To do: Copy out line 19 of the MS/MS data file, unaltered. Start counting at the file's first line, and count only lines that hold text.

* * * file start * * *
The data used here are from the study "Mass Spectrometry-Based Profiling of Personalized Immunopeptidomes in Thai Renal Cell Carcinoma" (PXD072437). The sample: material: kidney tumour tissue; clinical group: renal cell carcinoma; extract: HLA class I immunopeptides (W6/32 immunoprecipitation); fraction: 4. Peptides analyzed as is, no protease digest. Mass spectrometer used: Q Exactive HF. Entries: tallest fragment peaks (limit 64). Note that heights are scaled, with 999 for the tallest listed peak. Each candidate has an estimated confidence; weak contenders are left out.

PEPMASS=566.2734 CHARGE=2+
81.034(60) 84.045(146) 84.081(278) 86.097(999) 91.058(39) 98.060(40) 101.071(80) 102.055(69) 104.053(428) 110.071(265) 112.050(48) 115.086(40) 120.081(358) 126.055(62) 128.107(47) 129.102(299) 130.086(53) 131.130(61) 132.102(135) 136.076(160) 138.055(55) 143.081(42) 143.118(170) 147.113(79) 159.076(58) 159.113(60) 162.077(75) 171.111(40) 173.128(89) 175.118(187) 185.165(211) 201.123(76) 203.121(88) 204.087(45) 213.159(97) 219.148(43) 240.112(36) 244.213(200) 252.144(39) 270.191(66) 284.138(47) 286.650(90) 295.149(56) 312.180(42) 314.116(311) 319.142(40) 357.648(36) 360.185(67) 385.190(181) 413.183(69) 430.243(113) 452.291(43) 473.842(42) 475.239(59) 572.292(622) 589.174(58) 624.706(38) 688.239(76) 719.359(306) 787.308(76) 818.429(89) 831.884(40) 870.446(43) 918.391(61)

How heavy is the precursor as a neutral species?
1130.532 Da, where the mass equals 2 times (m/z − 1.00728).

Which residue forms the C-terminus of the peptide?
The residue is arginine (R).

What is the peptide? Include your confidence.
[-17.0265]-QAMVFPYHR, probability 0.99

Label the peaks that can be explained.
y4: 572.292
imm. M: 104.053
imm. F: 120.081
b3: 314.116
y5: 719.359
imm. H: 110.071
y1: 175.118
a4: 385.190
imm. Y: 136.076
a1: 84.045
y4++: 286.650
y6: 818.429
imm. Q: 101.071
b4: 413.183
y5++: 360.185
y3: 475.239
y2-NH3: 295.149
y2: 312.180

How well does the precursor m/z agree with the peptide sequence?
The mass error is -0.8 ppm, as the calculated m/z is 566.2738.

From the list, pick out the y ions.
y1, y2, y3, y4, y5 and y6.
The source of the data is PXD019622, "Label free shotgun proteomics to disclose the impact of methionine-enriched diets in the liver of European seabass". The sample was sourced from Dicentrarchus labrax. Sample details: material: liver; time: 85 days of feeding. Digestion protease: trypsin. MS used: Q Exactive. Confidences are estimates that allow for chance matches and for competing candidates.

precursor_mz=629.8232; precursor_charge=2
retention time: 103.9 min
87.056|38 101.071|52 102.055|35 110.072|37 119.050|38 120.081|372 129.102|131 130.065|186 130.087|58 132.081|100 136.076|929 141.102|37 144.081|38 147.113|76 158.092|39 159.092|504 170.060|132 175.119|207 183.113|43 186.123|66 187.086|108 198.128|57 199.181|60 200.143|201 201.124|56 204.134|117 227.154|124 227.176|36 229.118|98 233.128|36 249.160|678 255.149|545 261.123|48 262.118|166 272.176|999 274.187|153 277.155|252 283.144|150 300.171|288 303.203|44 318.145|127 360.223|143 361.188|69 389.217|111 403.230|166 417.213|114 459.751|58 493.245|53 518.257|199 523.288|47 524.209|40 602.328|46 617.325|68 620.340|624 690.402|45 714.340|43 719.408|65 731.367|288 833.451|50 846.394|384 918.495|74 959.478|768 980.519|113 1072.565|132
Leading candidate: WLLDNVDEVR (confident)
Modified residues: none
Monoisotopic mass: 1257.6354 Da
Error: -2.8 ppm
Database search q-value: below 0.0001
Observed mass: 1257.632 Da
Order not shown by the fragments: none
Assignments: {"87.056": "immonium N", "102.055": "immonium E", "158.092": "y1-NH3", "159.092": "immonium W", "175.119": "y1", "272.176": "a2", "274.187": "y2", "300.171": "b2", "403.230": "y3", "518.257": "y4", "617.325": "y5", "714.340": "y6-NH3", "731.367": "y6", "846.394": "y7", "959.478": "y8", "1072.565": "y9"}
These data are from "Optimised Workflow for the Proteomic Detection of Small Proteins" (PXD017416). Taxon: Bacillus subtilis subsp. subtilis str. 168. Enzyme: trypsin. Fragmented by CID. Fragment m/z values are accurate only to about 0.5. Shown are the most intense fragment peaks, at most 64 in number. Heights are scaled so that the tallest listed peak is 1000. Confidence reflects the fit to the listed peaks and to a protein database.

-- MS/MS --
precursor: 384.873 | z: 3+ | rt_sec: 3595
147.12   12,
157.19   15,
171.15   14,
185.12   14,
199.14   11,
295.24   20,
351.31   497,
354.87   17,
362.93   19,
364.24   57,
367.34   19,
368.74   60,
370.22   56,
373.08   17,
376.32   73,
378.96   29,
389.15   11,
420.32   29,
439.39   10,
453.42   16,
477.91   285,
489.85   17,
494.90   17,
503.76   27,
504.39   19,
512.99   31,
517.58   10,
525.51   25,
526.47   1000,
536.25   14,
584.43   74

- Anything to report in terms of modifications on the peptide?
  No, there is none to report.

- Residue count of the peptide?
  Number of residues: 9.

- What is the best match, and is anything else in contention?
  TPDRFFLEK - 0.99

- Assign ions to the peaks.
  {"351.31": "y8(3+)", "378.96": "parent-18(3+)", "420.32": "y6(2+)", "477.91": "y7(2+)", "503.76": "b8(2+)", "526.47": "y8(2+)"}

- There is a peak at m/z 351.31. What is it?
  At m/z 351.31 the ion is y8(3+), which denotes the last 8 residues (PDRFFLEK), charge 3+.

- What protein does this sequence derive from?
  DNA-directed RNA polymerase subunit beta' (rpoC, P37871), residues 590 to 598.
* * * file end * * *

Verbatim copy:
imm. Y: 136.076